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Jordan v. Berryhill

United States District Court, S.D. Alabama, Northern Division

May 9, 2017

NANCY A. BERRYHILL[1], Social Security Commissioner Defendant.



         In this action under 42 U.S.C. §§ 405(g) Plaintiff, Grady Jordan (“Jordan” or “Plaintiff) seeks judicial review of an adverse social security ruling denying claims for disability insurance benefits (DIB) (Docs. 1, 14). With the consent of the parties, the Court has designated the undersigned Magistrate Judge to conduct all proceedings and order the entry of judgment in this civil action, in accordance with 28 U.S.C. § 636(c), Federal Rule of Civil Procedure 73, and S.D. Ala. GenLR 73. (See Docs. 23, 25). Oral argument was waived in this action (Doc. 22). After considering the administrative record and the memoranda of the parties, it is ORDERED that the decision of the Commissioner be AFFIRMED and that this action be DISMISSED.


         Plaintiff protectively applied for disability insurance benefits on December 10, 2010. (TR. at 256-59). The application was initially denied on January 11, 2011, after which Plaintiff requested a hearing. (Doc. 14 at 1). A hearing was held before an ALJ on February 19, 2013, and the ALJ issued an unfavorable decision on April 8, 2013. (Id.) Plaintiff appealed the decision to the Appeals Council and on June 22, 2014, the case was remanded for further consideration, including the consideration of Dr. Dismukes' opinions. (TR. at 192-93, 92-96). A second hearing in front of an ALJ was held on December 18, 2014, and the ALJ rendered a second unfavorable decision on December 23, 2014. (Id. at 33-48, 66-74). Plaintiff again appealed the decision of the ALJ and the Appeals Council denied review on May 6, 2016. (Id. at 32, 374-377, 1-7).

         At the time of the second administrative hearing, Plaintiff was fifty-two years old, had completed high school, and had previous work experience as a construction worker and welder. (Doc. 13; Fact Sheet). Plaintiff alleges disability due to post traumatic arthritis due to left calcaneal fracture, history of cervical fusion, and loss of pituitary gland function. (Id.). An Administrative Law Judge (“ALJ”) denied benefits after determining that Jordan did not meet disability listing requirements; the ALJ further found that Plaintiff was capable of performing a limited range of light work. (TR. at 39).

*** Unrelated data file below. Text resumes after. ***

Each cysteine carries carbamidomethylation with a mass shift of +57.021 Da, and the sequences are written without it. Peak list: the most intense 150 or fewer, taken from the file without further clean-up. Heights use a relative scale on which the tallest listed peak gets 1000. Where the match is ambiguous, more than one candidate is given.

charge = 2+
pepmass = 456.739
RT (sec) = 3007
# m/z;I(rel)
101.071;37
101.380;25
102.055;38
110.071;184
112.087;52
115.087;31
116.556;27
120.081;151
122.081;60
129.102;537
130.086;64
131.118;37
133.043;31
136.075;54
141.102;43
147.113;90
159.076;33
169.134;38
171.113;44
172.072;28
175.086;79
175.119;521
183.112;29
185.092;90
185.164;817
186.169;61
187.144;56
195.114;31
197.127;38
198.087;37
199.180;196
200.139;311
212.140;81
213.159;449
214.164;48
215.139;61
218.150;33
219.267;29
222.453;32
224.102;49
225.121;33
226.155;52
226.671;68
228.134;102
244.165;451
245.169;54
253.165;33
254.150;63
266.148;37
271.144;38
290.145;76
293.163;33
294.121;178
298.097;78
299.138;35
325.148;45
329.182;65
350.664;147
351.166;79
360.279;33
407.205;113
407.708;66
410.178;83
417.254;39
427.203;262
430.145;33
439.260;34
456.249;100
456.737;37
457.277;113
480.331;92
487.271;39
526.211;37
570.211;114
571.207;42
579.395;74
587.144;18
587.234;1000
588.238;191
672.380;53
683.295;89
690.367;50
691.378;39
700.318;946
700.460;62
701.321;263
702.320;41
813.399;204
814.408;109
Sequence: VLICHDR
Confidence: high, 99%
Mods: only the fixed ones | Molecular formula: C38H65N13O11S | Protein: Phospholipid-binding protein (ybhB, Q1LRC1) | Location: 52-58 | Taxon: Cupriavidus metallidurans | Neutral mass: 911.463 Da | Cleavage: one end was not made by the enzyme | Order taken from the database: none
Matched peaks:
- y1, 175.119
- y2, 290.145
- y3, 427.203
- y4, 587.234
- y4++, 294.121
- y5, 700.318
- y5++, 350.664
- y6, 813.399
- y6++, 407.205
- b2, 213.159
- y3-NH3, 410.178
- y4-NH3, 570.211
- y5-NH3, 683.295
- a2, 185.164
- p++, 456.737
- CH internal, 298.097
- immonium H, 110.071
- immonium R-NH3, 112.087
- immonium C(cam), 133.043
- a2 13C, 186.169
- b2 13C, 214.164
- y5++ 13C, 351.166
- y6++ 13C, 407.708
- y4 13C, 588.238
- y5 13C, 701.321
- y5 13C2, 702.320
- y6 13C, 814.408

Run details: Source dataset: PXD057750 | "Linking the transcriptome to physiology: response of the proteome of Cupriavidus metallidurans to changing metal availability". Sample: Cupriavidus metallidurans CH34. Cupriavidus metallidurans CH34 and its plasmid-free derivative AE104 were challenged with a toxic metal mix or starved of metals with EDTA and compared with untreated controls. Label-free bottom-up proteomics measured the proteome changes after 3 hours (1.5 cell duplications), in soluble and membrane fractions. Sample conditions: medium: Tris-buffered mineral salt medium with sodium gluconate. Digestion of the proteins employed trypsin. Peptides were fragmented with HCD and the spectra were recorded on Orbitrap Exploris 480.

Plaintiff claims that the ALJ committed reversible error in rejecting the opinion of one of Plaintiff's treating physicians, Keith Dismukes, M.D. and “in doing so she performed an inadequate, cursory review of the evidence.” (Doc. 14 at 1). Defendant has responded to-and denies-these claims. (Doc. 20).


         “In Social Security appeals, [the Court] must determine whether the Commissioner's decision is ‘ “supported by substantial evidence and based on proper legal standards. Substantial evidence is more than a scintilla and is such relevant evidence as a reasonable person would accept as adequate to support a conclusion.” ' ” Winschel v. Comm'r of Soc. Sec., 631 F.3d 1176, 1178 (11th Cir. 2011) (quoting Crawford v. Comm'r of Soc. Sec., 363 F.3d 1155, 1158 (11th Cir. 2004) (per curiam) (internal citation omitted) (quoting Lewis v. Callahan, 125 F.3d 1436, 1439 (11th Cir. 1997))). However, the Court “ ‘may not decide the facts anew, reweigh the evidence, or substitute our judgment for that of the [Commissioner].' ” Winschel, 631 F.3d at 1178 (quoting Phillips v. Barnhart, 357 F.3d 1232, 1240 n.8 (11th Cir. 2004) (alteration in original) (quoting Bloodsworth v. Heckler, 703 F.2d 1233, 1239 (11th Cir. 1983))). “ ‘Even if the evidence preponderates against the [Commissioner]'s factual findings, we must affirm if the decision reached is supported by substantial evidence.' ” Ingram, 496 F.3d at 1260 (quoting Martin v. Sullivan, 894 F.2d 1520, 1529 (11th Cir. 1990)).